Enjoy them and find out ways not to kill their nutrients! There are favorites and ones that are not! I’m not a fan of celery, I look at it and have no connection whatsoever in taste or look! Yet, it is never ever absent from a vegetable platter! People seem to love it!
Every vegetable has a history, you know! Celery was a garland found in King Tut’s tomb! So it’s been around for centuries! So it’s going present at the next platter!
Bottom line, find a vegetable you like and eat them more often that not! What’s all this talk about vegetables? Well why not…if you review my Instagram (www.instagram/letianum1); you will see that I am really trying to cook more and make healthy choices. I really making an effort to eat right more and have my sweet indulgences at a minimum. OK, back to my post……
1. These vegetables are filled with anti-aging, cancer fighting, immune boosting phytonutrients, plus vitamins C and K, potassium, calcium, iron and folic acid. The cruciferous list of healthiest vegetables below are most nutritious eaten raw, lightly steamed or stir-fried:
- Brussels sprouts,
- Green and red cabbage.
2. Carrots help protect against cancer and improve eyesight with super high levels of carotenoids and vitamin A. They’re also a good source of vitamins B, C and K, fiber (when raw), potassium, magnesium and folate. Grate them into salads or eat baby raw carrots as a snack.
3. Dark green leafy vegetables in colander. Dark green leafy vegetables can be lightly steamed or used in healthy soups, chilies, casseroles and stir-fries or eaten raw in salads and on sandwiches. The leafy vegetables below are high in iron, potassium, calcium, magnesium, carotenoids and B, C, E and K:
- Swiss chard,
- Collard greens,
- The herb parsley,Ripe Tomatoes on White with Clipping Path
- Red and green lettuce,
- Mustard and turnip greens.
4. Tomatoes are very high in lycopene carotenoids and vitamin C and are good on sandwiches, as raw snacks and in salads, soups and pasta sauce.
5. Beans and peas are much higher in protein than other vegetables. And whether they’re dried (lentils), canned (kidney beans), lightly steamed (soybeans), or eaten raw (peas), beans also contain fiber, folate, calcium, iron, magnesium and potassium. Beans can be added to soups, salads, pasta sauce, chili or eaten on their own. The healthy list includes:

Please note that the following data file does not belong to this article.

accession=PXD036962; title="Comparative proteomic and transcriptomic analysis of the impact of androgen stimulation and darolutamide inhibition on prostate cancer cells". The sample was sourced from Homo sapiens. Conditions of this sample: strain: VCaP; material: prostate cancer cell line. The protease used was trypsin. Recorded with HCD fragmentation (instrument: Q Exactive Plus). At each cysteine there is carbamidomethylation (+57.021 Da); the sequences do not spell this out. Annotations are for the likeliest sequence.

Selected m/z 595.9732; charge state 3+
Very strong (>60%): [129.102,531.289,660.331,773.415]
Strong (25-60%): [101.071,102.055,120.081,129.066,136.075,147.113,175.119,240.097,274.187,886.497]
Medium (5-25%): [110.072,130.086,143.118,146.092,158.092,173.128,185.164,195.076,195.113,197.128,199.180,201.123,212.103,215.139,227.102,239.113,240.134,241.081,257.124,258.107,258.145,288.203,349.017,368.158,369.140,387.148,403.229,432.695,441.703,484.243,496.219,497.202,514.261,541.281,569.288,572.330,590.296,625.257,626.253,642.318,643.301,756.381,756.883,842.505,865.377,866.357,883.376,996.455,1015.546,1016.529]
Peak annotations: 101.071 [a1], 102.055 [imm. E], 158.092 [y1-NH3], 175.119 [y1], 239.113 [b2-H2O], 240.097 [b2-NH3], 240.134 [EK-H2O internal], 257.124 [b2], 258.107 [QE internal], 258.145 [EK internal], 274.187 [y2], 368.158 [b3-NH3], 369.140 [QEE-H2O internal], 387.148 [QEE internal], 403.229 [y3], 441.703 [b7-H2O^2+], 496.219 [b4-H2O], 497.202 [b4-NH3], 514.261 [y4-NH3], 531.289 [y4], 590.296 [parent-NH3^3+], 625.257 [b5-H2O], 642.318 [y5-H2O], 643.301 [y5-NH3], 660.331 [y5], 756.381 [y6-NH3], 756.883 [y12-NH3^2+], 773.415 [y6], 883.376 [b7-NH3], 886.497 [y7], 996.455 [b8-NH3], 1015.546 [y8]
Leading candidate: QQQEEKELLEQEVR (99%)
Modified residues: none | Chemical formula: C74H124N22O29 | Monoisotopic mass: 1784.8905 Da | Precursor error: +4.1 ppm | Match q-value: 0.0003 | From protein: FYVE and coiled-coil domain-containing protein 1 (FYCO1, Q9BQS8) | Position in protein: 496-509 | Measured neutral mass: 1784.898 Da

- Lima beans,
- Kidney beans,
- Garbanzo beans,An isolated still life of asparagus
- And other legumes.
6. Asparagus is a great source of potassium, fiber, vitamins A, C, K and B complex – especially B6 and folic acid. At just 4 calories a stalk, lightly steamed asparagus helps reduce weight, inflammation and depression.
7. Allium foods, like garlic and onions, are best known for their natural antibiotic properties and can help boost immunity, reduce inflammation and fight infection. The allium foods below are healthiest eastern raw in salads or healthy dips, but are also great for flavoring many cooked dishes:
- And garlic.yams
8. Sweet potatoes and yams are very rich in carotenoids, vitamins A, B6, C, potassium, iron and fiber and are delicious when baked and eaten plain (without butter) or used in soups, casseroles or stir-fries. And sweet potatoes add delicious flavor when grated raw and used in salads.
9. Bell peppers are great sources of potassium, manganese, fiber and vitamins A, B, C and K and can be sweet flavorful additions to salads and healthy stir-fries. Choose from the following rainbow of colors:
- Green peppers,
- Yellow peppers,
- Orange peppers,
- And red peppers.
10. Summer and winter squash are rich in carotenoids, vitamins A and C, potassium, magnesium and fiber. Squash can be added to healthy casseroles, soups, stir-fries and many other dishes or served alone.
And then there’s fruit! My favorite is cantaloupe and bananas! In the summer it seems more likely vegetables and fruit area their best! So enjoy!
Photos by Letia Mitchell LifeStyle & Design LLC